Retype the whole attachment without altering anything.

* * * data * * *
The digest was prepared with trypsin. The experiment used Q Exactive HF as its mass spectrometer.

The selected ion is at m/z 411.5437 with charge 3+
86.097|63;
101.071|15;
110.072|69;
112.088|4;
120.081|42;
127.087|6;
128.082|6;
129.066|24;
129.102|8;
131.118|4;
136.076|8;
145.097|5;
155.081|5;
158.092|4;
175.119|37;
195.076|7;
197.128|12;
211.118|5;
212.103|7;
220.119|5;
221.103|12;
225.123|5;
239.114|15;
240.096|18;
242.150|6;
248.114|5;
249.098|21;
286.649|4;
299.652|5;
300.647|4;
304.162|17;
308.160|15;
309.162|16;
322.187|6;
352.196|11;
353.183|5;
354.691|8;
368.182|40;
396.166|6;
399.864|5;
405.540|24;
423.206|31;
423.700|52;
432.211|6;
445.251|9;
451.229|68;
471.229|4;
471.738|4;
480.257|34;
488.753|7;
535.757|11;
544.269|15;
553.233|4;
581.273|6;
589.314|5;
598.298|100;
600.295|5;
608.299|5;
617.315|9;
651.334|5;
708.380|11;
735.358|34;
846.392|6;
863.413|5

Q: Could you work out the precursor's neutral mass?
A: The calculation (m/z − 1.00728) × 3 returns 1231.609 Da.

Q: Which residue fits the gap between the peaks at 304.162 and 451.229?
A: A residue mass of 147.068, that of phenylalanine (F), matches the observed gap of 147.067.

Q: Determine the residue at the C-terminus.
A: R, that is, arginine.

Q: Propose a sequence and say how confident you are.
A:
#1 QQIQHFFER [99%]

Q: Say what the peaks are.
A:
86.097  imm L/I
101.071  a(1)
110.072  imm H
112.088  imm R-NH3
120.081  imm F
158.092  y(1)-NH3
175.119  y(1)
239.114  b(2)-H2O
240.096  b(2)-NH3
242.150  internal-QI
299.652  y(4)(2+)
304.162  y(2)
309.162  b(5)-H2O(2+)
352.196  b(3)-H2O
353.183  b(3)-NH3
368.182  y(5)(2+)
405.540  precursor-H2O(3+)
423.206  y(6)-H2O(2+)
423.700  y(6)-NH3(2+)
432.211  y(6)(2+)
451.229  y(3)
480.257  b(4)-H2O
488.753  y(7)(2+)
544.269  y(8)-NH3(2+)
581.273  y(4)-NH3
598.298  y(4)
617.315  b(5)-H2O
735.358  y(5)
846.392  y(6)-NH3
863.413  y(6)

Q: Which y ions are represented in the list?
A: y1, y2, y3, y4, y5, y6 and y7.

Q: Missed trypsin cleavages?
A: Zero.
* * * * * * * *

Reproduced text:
The digest was prepared with trypsin. The experiment used Q Exactive HF as its mass spectrometer.

The selected ion is at m/z 411.5437 with charge 3+
86.097|63;
101.071|15;
110.072|69;
112.088|4;
120.081|42;
127.087|6;
128.082|6;
129.066|24;
129.102|8;
131.118|4;
136.076|8;
145.097|5;
155.081|5;
158.092|4;
175.119|37;
195.076|7;
197.128|12;
211.118|5;
212.103|7;
220.119|5;
221.103|12;
225.123|5;
239.114|15;
240.096|18;
242.150|6;
248.114|5;
249.098|21;
286.649|4;
299.652|5;
300.647|4;
304.162|17;
308.160|15;
309.162|16;
322.187|6;
352.196|11;
353.183|5;
354.691|8;
368.182|40;
396.166|6;
399.864|5;
405.540|24;
423.206|31;
423.700|52;
432.211|6;
445.251|9;
451.229|68;
471.229|4;
471.738|4;
480.257|34;
488.753|7;
535.757|11;
544.269|15;
553.233|4;
581.273|6;
589.314|5;
598.298|100;
600.295|5;
608.299|5;
617.315|9;
651.334|5;
708.380|11;
735.358|34;
846.392|6;
863.413|5

Q: Could you work out the precursor's neutral mass?
A: The calculation (m/z − 1.00728) × 3 returns 1231.609 Da.

Q: Which residue fits the gap between the peaks at 304.162 and 451.229?
A: A residue mass of 147.068, that of phenylalanine (F), matches the observed gap of 147.067.

Q: Determine the residue at the C-terminus.
A: R, that is, arginine.

Q: Propose a sequence and say how confident you are.
A:
#1 QQIQHFFER [99%]

Q: Say what the peaks are.
A:
86.097  imm L/I
101.071  a(1)
110.072  imm H
112.088  imm R-NH3
120.081  imm F
158.092  y(1)-NH3
175.119  y(1)
239.114  b(2)-H2O
240.096  b(2)-NH3
242.150  internal-QI
299.652  y(4)(2+)
304.162  y(2)
309.162  b(5)-H2O(2+)
352.196  b(3)-H2O
353.183  b(3)-NH3
368.182  y(5)(2+)
405.540  precursor-H2O(3+)
423.206  y(6)-H2O(2+)
423.700  y(6)-NH3(2+)
432.211  y(6)(2+)
451.229  y(3)
480.257  b(4)-H2O
488.753  y(7)(2+)
544.269  y(8)-NH3(2+)
581.273  y(4)-NH3
598.298  y(4)
617.315  b(5)-H2O
735.358  y(5)
846.392  y(6)-NH3
863.413  y(6)

Q: Which y ions are represented in the list?
A: y1, y2, y3, y4, y5, y6 and y7.

Q: Missed trypsin cleavages?
A: Zero.